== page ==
September 1, 1995 in Seven

You Won’t Find This Set Of Tapes For Sale On The Dark Side

Dan Wesbter
 

In video terms, “sell-through” is the industry name for a product that is for sale instead of rent. And in some locations, the big sell-through feature this week is the “Star Wars” trilogy.

Back in the mid-‘70s, science fiction was still considered a gamble for the big screen. Yes, a few sci-fi films had achieved modest success, from the brooding seriousness of “2001: A Space Odyssey” (1968) and “The Omega Man” (1971) to the brooding ridiculousness of “Planet of the Apes” (1968) and “Zardoz” (1974).

But none was of blockbuster status. Even the “Star Trek” movies, which along with the television series that spawned them have become veritable franchises, were on no one’s must-do list during this period. After all, the original TV show was never a ratings hit over its three-year run (Sept. 8, 1966 to Sept. 2, 1969).

Then George Lucas, whose previous hit had been the coming-of-age drama “American Graffiti’ (1973), dreamed up his world of Luke Skywalker, Han Solo, Princess Leia, Darth Vader, talking robots, Wookies, midget mystics and such dangers of the deadly Death Star. The original film, written and directed by Lucas, won seven Oscars and became - for a time - the most successful movie of all time.

It was eventually followed by two others, “The Empire Strikes Back” (1980, directed by Irvin Kershner) and “The Return of the Jedi” (1983, directed by Richard Marquand). And there has been talk for years of another, associated, series - though nothing has materialized so far.

Instead, we’ve had “E.T.: The Extra-Terrestrial,” the seven “Star Trek” movies, “2010” and any number of other efforts, none of which would have made the drawing board before 1977.

Seen today, the “Star Wars” films show their warts. The special effects, cutting edge of their day, look a little crude now. And the simple characterizations, not to mention Saturday-afternoon-serial plotting, are hardly Shakespearean.

But they remain entertaining, and not just for nostalgia’s sake. They belong on any serious collector’s shelf.

Hideaway **

Throughout most of this film by Arne Glimcher, the delicate line between what is seen and what is meant stands firm. Jeff Goldblum, brought back from death, thinks he sees a murderous presence around him. He pursues the killer even though his family, and others, fear he is going mad. Goldblum manages to spice things up with his usual eccentric acting style, yet the story (based on a Dean R. Koontz novel) falls inexorably apart. Even the always-good Christine Lahti gets wasted in a finale that celebrates special effects over sense, big bang over basic logic. Just a few months later, co-star Alicia Silverstone would get her break-through role in “Clueless.” Rated R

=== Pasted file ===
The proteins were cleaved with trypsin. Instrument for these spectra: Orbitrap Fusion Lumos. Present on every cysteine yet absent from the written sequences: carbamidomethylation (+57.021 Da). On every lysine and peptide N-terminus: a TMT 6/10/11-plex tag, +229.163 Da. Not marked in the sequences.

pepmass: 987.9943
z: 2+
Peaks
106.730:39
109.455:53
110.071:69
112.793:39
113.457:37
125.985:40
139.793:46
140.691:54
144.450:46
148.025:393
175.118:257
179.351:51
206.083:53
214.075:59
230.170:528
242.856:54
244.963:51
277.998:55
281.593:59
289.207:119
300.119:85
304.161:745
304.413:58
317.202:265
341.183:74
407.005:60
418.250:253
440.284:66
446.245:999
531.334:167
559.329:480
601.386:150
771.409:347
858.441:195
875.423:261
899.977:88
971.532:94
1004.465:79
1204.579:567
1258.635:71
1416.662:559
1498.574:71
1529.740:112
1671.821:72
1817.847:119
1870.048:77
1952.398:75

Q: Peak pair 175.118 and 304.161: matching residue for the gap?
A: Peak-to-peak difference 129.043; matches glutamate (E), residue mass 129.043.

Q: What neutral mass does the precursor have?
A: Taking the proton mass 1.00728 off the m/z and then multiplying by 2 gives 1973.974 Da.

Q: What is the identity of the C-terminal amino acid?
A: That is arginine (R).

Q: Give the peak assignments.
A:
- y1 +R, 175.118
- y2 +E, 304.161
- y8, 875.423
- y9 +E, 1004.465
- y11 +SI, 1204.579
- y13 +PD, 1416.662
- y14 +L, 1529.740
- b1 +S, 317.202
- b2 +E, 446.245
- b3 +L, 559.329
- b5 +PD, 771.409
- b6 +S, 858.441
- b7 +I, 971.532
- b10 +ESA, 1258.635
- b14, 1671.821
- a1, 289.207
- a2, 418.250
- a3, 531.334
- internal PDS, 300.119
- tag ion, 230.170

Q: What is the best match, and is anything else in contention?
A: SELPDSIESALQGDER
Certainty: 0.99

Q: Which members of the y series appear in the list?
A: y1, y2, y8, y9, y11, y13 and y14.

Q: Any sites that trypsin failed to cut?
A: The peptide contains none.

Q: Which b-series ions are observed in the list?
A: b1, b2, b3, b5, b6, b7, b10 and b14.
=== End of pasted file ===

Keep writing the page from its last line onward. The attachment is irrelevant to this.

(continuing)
The Hunted *

Another in what has become Christopher Lambert’s quest to become the King of B-movies, this ninja-themed action film might actually have been better off without him. It certainly couldn’t have been any worse. As the unwitting witness to a contract murder, Lambert’s character is the only man who can identify the ninja master murderer (John Lone). He flees to the protection of another warrior, a latter-day samurai, and the bloodbath begins - passengers on a train, students in an island martial arts school, anyone who gets in the way of poison-tipped shuriken or flashing samurai swords. What might have made a decent Akira Kurosawa film (see “Yojimbo,” for example) feels watered down whenever Lambert walks into the frame. Where is Toshiro Mifune when we need him? Rated R

, DataTimes MEMO: This sidebar appeared with the story: What’s new to view

Available this weekend: “Freddie the Frog” (MCA/ Universal), “The Hunted” (MCA/ Universal), “Hideaway” (Columbia TriStar), “No Contest” (Columbia TriStar), “Excessive Force 2” (New Line). Available on Tuesday: “The Goofy Movie” (Disney), “Kiss of Death” (Fox), “Where Evil Lies” (TBA), “Midnight Confessions” (TBA).

This sidebar appeared with the story: What’s new to view

Available this weekend: “Freddie the Frog” (MCA/ Universal), “The Hunted” (MCA/ Universal), “Hideaway” (Columbia TriStar), “No Contest” (Columbia TriStar), “Excessive Force 2” (New Line). Available on Tuesday: “The Goofy Movie” (Disney), “Kiss of Death” (Fox), “Where Evil Lies” (TBA), “Midnight Confessions” (TBA).


Thoughts and opinions on this story? Click here to comment >>

Get stories like this in a free daily email